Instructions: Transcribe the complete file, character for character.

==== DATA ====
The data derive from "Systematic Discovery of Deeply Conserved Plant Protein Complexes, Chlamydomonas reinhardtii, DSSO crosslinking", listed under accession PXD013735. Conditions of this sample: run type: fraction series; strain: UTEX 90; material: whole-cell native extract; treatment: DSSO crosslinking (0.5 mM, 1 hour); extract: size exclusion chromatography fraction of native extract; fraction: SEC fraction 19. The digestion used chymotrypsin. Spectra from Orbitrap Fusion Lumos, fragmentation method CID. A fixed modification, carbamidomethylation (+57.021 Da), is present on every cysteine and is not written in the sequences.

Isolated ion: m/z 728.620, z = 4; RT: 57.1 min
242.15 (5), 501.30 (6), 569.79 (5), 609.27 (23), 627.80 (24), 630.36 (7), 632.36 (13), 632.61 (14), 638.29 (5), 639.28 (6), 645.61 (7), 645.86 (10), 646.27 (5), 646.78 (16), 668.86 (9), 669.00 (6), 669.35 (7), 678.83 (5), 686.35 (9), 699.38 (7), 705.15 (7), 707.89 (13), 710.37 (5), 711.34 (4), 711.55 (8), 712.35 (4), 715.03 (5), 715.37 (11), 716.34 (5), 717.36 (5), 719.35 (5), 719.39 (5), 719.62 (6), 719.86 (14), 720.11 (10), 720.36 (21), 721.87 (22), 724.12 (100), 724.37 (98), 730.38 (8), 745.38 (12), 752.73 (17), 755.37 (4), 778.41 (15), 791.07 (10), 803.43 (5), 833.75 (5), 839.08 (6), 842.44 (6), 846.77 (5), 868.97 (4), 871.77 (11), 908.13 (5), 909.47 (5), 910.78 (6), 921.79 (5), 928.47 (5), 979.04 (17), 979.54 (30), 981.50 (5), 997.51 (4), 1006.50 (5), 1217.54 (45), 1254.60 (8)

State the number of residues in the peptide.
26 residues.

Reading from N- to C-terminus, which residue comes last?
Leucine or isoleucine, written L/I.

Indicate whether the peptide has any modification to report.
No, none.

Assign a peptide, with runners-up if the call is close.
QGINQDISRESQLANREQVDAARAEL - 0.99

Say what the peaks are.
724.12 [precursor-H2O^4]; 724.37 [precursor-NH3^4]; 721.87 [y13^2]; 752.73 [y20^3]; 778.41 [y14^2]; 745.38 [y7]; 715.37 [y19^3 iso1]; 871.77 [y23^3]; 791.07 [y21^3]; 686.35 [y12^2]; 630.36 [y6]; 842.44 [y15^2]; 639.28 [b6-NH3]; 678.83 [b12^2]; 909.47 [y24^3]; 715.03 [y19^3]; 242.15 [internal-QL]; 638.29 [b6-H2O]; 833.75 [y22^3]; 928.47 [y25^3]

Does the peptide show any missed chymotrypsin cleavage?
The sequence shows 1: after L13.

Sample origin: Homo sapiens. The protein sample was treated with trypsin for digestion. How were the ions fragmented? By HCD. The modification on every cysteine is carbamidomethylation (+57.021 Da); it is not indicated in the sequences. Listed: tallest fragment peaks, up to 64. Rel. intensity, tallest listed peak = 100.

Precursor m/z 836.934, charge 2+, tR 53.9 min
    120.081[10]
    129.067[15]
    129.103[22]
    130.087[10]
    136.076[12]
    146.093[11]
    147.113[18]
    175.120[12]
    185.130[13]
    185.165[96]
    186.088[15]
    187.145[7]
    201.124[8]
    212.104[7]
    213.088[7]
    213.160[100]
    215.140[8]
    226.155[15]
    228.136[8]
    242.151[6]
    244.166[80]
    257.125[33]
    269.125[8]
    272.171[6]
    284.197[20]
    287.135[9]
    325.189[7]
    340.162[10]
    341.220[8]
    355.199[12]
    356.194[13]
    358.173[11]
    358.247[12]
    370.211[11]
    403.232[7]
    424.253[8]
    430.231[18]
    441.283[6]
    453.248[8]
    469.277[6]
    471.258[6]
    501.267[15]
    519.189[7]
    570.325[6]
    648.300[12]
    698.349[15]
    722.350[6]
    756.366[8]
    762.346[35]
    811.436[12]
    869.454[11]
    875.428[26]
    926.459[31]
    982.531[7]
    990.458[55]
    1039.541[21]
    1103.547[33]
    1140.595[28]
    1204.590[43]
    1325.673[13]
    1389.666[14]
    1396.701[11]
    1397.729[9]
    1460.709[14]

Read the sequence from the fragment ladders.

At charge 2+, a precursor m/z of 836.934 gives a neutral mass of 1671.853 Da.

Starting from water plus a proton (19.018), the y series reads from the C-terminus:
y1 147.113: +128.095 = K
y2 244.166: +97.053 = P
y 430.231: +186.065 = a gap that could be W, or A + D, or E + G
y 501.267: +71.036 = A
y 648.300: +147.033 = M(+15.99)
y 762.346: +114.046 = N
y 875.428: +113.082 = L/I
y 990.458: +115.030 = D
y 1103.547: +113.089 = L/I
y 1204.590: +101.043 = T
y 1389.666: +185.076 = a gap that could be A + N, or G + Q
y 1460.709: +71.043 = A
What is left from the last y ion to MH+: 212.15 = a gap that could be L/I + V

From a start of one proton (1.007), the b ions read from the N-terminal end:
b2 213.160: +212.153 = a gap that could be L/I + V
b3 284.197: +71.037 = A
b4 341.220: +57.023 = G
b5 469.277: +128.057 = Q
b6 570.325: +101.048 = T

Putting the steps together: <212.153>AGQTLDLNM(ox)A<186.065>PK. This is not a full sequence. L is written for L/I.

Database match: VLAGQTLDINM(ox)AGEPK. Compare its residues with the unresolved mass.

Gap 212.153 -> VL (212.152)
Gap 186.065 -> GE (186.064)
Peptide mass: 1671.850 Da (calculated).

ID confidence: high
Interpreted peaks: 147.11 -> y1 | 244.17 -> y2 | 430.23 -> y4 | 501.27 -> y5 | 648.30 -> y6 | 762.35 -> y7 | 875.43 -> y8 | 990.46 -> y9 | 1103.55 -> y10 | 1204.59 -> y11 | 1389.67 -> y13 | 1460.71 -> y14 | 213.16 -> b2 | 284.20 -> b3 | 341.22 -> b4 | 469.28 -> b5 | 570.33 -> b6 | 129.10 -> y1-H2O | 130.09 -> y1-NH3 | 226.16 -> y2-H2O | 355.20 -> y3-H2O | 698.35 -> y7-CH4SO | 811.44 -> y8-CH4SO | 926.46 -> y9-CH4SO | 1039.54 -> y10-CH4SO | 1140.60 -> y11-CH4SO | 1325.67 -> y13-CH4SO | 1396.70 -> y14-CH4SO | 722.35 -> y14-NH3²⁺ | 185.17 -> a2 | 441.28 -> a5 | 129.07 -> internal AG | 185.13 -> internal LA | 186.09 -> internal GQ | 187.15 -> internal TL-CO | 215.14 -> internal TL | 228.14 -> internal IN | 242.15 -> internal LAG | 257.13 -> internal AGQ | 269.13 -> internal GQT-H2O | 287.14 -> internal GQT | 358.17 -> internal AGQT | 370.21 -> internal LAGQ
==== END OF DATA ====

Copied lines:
The data derive from "Systematic Discovery of Deeply Conserved Plant Protein Complexes, Chlamydomonas reinhardtii, DSSO crosslinking", listed under accession PXD013735. Conditions of this sample: run type: fraction series; strain: UTEX 90; material: whole-cell native extract; treatment: DSSO crosslinking (0.5 mM, 1 hour); extract: size exclusion chromatography fraction of native extract; fraction: SEC fraction 19. The digestion used chymotrypsin. Spectra from Orbitrap Fusion Lumos, fragmentation method CID. A fixed modification, carbamidomethylation (+57.021 Da), is present on every cysteine and is not written in the sequences.

Isolated ion: m/z 728.620, z = 4; RT: 57.1 min
242.15 (5), 501.30 (6), 569.79 (5), 609.27 (23), 627.80 (24), 630.36 (7), 632.36 (13), 632.61 (14), 638.29 (5), 639.28 (6), 645.61 (7), 645.86 (10), 646.27 (5), 646.78 (16), 668.86 (9), 669.00 (6), 669.35 (7), 678.83 (5), 686.35 (9), 699.38 (7), 705.15 (7), 707.89 (13), 710.37 (5), 711.34 (4), 711.55 (8), 712.35 (4), 715.03 (5), 715.37 (11), 716.34 (5), 717.36 (5), 719.35 (5), 719.39 (5), 719.62 (6), 719.86 (14), 720.11 (10), 720.36 (21), 721.87 (22), 724.12 (100), 724.37 (98), 730.38 (8), 745.38 (12), 752.73 (17), 755.37 (4), 778.41 (15), 791.07 (10), 803.43 (5), 833.75 (5), 839.08 (6), 842.44 (6), 846.77 (5), 868.97 (4), 871.77 (11), 908.13 (5), 909.47 (5), 910.78 (6), 921.79 (5), 928.47 (5), 979.04 (17), 979.54 (30), 981.50 (5), 997.51 (4), 1006.50 (5), 1217.54 (45), 1254.60 (8)

State the number of residues in the peptide.
26 residues.

Reading from N- to C-terminus, which residue comes last?
Leucine or isoleucine, written L/I.

Indicate whether the peptide has any modification to report.
No, none.

Assign a peptide, with runners-up if the call is close.
QGINQDISRESQLANREQVDAARAEL - 0.99

Say what the peaks are.
724.12 [precursor-H2O^4]; 724.37 [precursor-NH3^4]; 721.87 [y13^2]; 752.73 [y20^3]; 778.41 [y14^2]; 745.38 [y7]; 715.37 [y19^3 iso1]; 871.77 [y23^3]; 791.07 [y21^3]; 686.35 [y12^2]; 630.36 [y6]; 842.44 [y15^2]; 639.28 [b6-NH3]; 678.83 [b12^2]; 909.47 [y24^3]; 715.03 [y19^3]; 242.15 [internal-QL]; 638.29 [b6-H2O]; 833.75 [y22^3]; 928.47 [y25^3]

Does the peptide show any missed chymotrypsin cleavage?
The sequence shows 1: after L13.

Sample origin: Homo sapiens. The protein sample was treated with trypsin for digestion. How were the ions fragmented? By HCD. The modification on every cysteine is carbamidomethylation (+57.021 Da); it is not indicated in the sequences. Listed: tallest fragment peaks, up to 64. Rel. intensity, tallest listed peak = 100.

Precursor m/z 836.934, charge 2+, tR 53.9 min
    120.081[10]
    129.067[15]
    129.103[22]
    130.087[10]
    136.076[12]
    146.093[11]
    147.113[18]
    175.120[12]
    185.130[13]
    185.165[96]
    186.088[15]
    187.145[7]
    201.124[8]
    212.104[7]
    213.088[7]
    213.160[100]
    215.140[8]
    226.155[15]
    228.136[8]
    242.151[6]
    244.166[80]
    257.125[33]
    269.125[8]
    272.171[6]
    284.197[20]
    287.135[9]
    325.189[7]
    340.162[10]
    341.220[8]
    355.199[12]
    356.194[13]
    358.173[11]
    358.247[12]
    370.211[11]
    403.232[7]
    424.253[8]
    430.231[18]
    441.283[6]
    453.248[8]
    469.277[6]
    471.258[6]
    501.267[15]
    519.189[7]
    570.325[6]
    648.300[12]
    698.349[15]
    722.350[6]
    756.366[8]
    762.346[35]
    811.436[12]
    869.454[11]
    875.428[26]
    926.459[31]
    982.531[7]
    990.458[55]
    1039.541[21]
    1103.547[33]
    1140.595[28]
    1204.590[43]
    1325.673[13]
    1389.666[14]
    1396.701[11]
    1397.729[9]
    1460.709[14]

Read the sequence from the fragment ladders.

At charge 2+, a precursor m/z of 836.934 gives a neutral mass of 1671.853 Da.

Starting from water plus a proton (19.018), the y series reads from the C-terminus:
y1 147.113: +128.095 = K
y2 244.166: +97.053 = P
y 430.231: +186.065 = a gap that could be W, or A + D, or E + G
y 501.267: +71.036 = A
y 648.300: +147.033 = M(+15.99)
y 762.346: +114.046 = N
y 875.428: +113.082 = L/I
y 990.458: +115.030 = D
y 1103.547: +113.089 = L/I
y 1204.590: +101.043 = T
y 1389.666: +185.076 = a gap that could be A + N, or G + Q
y 1460.709: +71.043 = A
What is left from the last y ion to MH+: 212.15 = a gap that could be L/I + V

From a start of one proton (1.007), the b ions read from the N-terminal end:
b2 213.160: +212.153 = a gap that could be L/I + V
b3 284.197: +71.037 = A
b4 341.220: +57.023 = G
b5 469.277: +128.057 = Q
b6 570.325: +101.048 = T

Putting the steps together: <212.153>AGQTLDLNM(ox)A<186.065>PK. This is not a full sequence. L is written for L/I.

Database match: VLAGQTLDINM(ox)AGEPK. Compare its residues with the unresolved mass.

Gap 212.153 -> VL (212.152)
Gap 186.065 -> GE (186.064)
Peptide mass: 1671.850 Da (calculated).

ID confidence: high
Interpreted peaks: 147.11 -> y1 | 244.17 -> y2 | 430.23 -> y4 | 501.27 -> y5 | 648.30 -> y6 | 762.35 -> y7 | 875.43 -> y8 | 990.46 -> y9 | 1103.55 -> y10 | 1204.59 -> y11 | 1389.67 -> y13 | 1460.71 -> y14 | 213.16 -> b2 | 284.20 -> b3 | 341.22 -> b4 | 469.28 -> b5 | 570.33 -> b6 | 129.10 -> y1-H2O | 130.09 -> y1-NH3 | 226.16 -> y2-H2O | 355.20 -> y3-H2O | 698.35 -> y7-CH4SO | 811.44 -> y8-CH4SO | 926.46 -> y9-CH4SO | 1039.54 -> y10-CH4SO | 1140.60 -> y11-CH4SO | 1325.67 -> y13-CH4SO | 1396.70 -> y14-CH4SO | 722.35 -> y14-NH3²⁺ | 185.17 -> a2 | 441.28 -> a5 | 129.07 -> internal AG | 185.13 -> internal LA | 186.09 -> internal GQ | 187.15 -> internal TL-CO | 215.14 -> internal TL | 228.14 -> internal IN | 242.15 -> internal LAG | 257.13 -> internal AGQ | 269.13 -> internal GQT-H2O | 287.14 -> internal GQT | 358.17 -> internal AGQT | 370.21 -> internal LAGQ